Investigators: The last voice for murder victims
Witnesses: The power to bring a killer to justice
Here’s an interesting story about a cold case in south Texas that caught my eye. It touches on a number of things common to Theresa’s case:
– No real evidence
– Strangled woman found near water
– The importance of witnesses coming forward
– The fear preventing witnesses from coming forward
– The lack of resources assigned to cold case investigators
Ann Marie Garcia’s case was revived when a witness, serving time for other crimes, came forward with new information.
I truly believe that in order for Theresa’s case to get some attention from law enforcement, it needs a witness and/or a confession. Somebody killed Theresa. And that somebody most surely has talked or raised the suspicion of friends, family or co-workers who know him/them. If you’re one of those people, find your voice.
Woman’s murder case reopened after years of questions
…Strangled, abused and dumped on the banks of a Delta-area canal, (Ann Marie Garcia’s) body was found on Oct. 23, 2003, by fishermen searching a field of tall weeds for bait.
…Investigators combed the scene for hours that fall morning but uncovered few clues as to who killed her or why. …For years her murder went unsolved. And it likely would have remained that way were it not for the efforts of one detective determined to follow the truth.
… the Hidalgo County sheriff’s deputy persisted, determined not to let her memory — like those of so many other victims of unsolved murders — fade away in a haze of mystery. …“These aren’t just names in a report — they’re people,” Garza said. “And as an investigator, you’re their last voice.”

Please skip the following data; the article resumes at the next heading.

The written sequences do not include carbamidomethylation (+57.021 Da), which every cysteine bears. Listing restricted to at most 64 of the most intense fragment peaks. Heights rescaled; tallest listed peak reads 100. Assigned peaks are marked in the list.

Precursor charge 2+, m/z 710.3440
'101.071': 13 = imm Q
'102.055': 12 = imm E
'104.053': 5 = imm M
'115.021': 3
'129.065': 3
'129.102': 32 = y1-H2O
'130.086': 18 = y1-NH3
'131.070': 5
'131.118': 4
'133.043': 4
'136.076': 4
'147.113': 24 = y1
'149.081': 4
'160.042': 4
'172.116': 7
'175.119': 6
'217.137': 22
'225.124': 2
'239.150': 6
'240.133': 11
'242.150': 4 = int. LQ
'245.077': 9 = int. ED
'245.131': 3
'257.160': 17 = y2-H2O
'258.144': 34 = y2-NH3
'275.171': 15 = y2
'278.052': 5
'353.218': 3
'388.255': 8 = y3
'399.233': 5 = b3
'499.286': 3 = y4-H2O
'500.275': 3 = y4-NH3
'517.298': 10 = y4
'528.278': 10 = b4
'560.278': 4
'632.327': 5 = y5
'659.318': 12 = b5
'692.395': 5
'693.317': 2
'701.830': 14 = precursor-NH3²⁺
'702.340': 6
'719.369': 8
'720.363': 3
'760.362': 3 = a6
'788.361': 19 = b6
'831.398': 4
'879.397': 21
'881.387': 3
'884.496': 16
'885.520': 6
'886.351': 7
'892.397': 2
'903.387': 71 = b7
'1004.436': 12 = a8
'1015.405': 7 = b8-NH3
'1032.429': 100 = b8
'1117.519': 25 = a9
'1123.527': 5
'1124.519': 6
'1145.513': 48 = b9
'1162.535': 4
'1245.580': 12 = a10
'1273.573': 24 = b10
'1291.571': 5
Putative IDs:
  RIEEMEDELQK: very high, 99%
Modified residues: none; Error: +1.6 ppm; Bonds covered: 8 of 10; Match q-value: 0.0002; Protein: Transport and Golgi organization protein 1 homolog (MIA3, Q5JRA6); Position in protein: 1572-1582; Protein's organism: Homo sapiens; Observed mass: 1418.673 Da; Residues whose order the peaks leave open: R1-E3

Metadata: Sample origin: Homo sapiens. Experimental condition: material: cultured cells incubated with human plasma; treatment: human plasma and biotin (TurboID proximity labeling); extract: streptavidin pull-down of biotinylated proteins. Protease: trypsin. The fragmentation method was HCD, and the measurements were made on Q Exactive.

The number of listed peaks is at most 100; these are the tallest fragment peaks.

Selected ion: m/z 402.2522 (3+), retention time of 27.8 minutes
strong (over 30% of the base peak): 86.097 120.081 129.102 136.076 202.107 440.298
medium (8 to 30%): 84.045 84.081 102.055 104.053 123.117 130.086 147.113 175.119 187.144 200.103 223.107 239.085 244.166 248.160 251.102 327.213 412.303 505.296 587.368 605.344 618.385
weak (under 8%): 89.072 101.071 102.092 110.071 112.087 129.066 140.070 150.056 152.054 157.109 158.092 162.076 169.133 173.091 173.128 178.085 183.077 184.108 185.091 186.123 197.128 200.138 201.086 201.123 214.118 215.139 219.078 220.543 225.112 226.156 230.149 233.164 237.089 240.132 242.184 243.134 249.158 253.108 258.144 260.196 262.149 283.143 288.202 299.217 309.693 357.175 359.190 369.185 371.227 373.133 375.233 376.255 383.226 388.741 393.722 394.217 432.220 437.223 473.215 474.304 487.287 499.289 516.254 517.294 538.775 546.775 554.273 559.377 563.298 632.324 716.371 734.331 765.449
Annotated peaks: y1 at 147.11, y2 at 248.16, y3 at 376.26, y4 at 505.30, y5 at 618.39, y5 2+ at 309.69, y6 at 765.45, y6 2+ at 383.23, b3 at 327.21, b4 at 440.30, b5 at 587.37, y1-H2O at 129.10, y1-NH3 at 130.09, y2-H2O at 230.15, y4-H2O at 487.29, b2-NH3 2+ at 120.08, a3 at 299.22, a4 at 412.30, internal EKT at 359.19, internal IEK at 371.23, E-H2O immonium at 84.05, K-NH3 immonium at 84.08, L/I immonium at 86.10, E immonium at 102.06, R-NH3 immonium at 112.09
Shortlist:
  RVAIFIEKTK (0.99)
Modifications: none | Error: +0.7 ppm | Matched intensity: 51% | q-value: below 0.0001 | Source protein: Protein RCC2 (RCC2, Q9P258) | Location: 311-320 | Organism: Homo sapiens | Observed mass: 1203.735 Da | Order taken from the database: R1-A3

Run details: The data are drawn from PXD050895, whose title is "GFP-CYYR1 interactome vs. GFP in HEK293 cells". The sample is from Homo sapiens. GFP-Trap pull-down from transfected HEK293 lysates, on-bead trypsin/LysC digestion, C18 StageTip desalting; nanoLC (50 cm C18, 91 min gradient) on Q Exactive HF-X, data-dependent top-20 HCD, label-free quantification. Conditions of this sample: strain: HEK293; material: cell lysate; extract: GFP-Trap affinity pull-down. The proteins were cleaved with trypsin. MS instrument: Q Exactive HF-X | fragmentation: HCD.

…With limited time and resources, local authorities can rarely dedicate the manpower to sprawling, time-intensive investigations that have already ended in dead ends one time around.
… the answers modern tools delivered were often limited by the evidence originally collected at the crime scene, Garza said.
… deciding to reopen an unsolved murder like Ann Marie’s involves a complex rubric of criteria. Detectives must consider whether witnesses and suspects are still available for interviews and whether prosecutors feel they can successfully try the case. …Before expending long hours and department resources on a pursuit that could end as nothing more than a wild goose chase, investigators must determine the likelihood that the case will be closed, said Rudy Jaramillo, a former cold case detective with the Texas Rangers who spent years investigating the 1960 murder of McAllen beauty queen Irene Garza. That case remains open to this day.
…If there are no witnesses, no suspects and no crime scene left, these cases will still be almost impossible to wrap up,” he said.
…In many cold cases, witnesses become more cooperative as time passes, said Rudy Jaramillo, a former member of the Texas Rangers’ cold case squad. …“One thing you have on your side is time,” he said. “You can go back and talk to associates, and people are not as afraid as they were before.”
…But in Garcia’s case, the power the Mexican Mafia held over its current and former members far outweighed time.
You can read the rest of the story here: